On Reconciling with the Idea of SGA

Over a year ago, I wrote an article in the Voice calling for a complete overhaul of student government elections at Connecticut College. I suggested that even choosing SGA members via lottery would be preferable to the current facade of an election, and imagined that all issues that students might have could just go to a schoolwide online referendum instead of bureaucratizing around the archaic structure of an election.

This year, I find myself interested in contesting the results of the recent elections on the grounds of misinformation and lack of transparency. What happened? Where did I find all this faith to invest in SGA that made me want to expect transparency from them, given that I have never recognized the legitimacy of SGA as an elected body?

It turns out that the events of February, March and April 2015 were transformative in more ways than one. Apart from demonstrating the social identity-based (race, class, gender and so forth) fault lines in our “community,” the events showed that the “administration” and those looking for social change must always exist in tension with each other. The events made obvious the corporate nature of the institution we live and work in, and showed that corporations, no matter their legal status, are not people – they are devoid of the compassion that one expects from a person. This means that to work within a corporate body, one must use tools of political coercion instead of voicing moral outrage. We also learned that the lone student voice doesn’t cohere well because it is prone to getting shut down. But the collective, especially in collusion with media sources that create a PR disaster, cannot be ignored as easily.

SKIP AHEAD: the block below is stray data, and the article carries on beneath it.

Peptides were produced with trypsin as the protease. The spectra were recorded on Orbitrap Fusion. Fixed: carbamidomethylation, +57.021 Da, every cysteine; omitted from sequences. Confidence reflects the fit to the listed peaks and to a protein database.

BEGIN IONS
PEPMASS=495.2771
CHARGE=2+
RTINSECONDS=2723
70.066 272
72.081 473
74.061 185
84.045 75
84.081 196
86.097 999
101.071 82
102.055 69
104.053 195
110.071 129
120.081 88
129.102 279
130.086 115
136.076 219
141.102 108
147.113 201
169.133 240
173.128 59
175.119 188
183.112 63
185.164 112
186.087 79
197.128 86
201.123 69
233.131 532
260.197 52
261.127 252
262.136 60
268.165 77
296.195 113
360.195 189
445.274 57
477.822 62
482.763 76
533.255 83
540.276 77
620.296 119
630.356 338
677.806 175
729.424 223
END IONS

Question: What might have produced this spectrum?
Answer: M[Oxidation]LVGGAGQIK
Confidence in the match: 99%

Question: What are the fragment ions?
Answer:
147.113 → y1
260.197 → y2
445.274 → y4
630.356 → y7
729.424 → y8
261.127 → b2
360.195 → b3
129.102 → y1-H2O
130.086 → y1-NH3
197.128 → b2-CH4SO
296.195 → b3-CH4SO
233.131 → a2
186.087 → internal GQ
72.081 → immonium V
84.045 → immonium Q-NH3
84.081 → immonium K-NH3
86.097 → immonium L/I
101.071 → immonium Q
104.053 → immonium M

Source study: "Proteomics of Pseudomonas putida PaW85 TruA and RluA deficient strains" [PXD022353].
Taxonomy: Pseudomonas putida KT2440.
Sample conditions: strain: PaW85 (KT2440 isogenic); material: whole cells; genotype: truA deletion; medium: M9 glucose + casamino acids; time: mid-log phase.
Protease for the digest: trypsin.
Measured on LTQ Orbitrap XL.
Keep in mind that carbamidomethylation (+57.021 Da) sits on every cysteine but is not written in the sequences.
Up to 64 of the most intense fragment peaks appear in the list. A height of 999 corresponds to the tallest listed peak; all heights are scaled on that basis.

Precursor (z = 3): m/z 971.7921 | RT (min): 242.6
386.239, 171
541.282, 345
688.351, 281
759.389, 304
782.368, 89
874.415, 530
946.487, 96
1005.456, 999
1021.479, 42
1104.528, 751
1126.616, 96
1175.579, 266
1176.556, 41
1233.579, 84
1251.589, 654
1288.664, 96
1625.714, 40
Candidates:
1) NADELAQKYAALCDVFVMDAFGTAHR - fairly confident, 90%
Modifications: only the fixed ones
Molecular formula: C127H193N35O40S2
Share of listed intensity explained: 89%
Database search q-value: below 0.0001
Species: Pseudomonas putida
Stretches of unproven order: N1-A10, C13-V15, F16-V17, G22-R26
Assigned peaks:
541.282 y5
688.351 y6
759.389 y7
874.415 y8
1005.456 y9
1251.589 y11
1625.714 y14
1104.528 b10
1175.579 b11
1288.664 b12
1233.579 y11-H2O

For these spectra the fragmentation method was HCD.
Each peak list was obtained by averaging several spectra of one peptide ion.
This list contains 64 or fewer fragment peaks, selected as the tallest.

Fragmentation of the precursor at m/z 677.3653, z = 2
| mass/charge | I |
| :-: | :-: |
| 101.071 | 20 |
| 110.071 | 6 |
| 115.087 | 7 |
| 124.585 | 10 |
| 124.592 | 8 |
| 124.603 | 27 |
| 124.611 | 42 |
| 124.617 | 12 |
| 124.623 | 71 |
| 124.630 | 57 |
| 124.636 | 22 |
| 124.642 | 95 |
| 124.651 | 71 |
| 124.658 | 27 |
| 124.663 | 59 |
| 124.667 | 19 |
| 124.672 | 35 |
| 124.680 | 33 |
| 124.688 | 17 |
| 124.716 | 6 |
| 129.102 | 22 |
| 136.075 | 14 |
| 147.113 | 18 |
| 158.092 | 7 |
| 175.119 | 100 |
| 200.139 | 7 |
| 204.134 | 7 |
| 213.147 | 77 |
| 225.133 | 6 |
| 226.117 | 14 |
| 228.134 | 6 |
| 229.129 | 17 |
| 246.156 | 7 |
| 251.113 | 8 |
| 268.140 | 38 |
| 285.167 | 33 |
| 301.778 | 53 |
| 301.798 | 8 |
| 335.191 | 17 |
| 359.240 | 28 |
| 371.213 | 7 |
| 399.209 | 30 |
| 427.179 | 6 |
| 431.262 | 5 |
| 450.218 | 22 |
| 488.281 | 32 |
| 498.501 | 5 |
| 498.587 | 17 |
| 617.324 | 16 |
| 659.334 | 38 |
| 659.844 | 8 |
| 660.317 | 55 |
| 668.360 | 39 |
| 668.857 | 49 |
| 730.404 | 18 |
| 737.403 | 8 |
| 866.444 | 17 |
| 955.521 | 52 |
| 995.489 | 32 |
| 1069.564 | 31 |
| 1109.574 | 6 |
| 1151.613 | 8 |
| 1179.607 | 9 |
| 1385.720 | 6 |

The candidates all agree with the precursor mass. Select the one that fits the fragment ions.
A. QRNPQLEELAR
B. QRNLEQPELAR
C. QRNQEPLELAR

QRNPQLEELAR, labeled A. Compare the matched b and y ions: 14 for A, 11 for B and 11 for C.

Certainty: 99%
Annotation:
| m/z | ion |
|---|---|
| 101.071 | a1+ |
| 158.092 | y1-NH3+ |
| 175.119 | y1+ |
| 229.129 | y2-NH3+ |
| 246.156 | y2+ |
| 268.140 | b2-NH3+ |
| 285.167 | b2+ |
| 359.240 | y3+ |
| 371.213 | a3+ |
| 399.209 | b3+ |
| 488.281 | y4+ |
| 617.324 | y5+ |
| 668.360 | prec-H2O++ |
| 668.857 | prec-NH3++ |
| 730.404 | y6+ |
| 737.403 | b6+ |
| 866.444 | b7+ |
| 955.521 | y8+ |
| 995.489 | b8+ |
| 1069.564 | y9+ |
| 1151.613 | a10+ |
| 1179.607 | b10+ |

These few months have also showed us how different students inhabit different political spheres at the College. The surface of sameness that was becoming routine was shattered as we saw camps of political ideology develop. My complaint from a year ago, of every candidate running for election being the same in essence, became void this year. Platforms emerged and the campus politicized.

In the face of politicization, and in the face of the realization of administrative blockages clogging up the process of change on this campus, it seems that a strategy of “adaptive resistance” is called for – which is to say, anything goes. We protest, write resolutions, email, talk to the media, have presentations, demonstrations, teach-ins – we do whatever we need to do to further the cause of social justice and equity. No holds barred. In this spirit of dynamism, I have come to realize that while the electoral process might sometimes seem unworthy of participation because of its flippancy, SGA is inevitably one of the strategies that we must employ.

Which means it is ours to fix. It is ours to make sure that the elections can be less of a joke, that the meetings can be less elitist and classist in their form and less restrictive in their content, that the organization as a whole can be less of a self-centered venue where one group can “win” over another and more of a forum for changing systems that continue to fail us. It is ours to peer closely at elections that no one understands. This is probably the one place in the world where we have the most agency to change the political and social structure around us, and as distasteful or irrelevant as it might seem at first glance, SGA can be revolutionized to help serve this end.•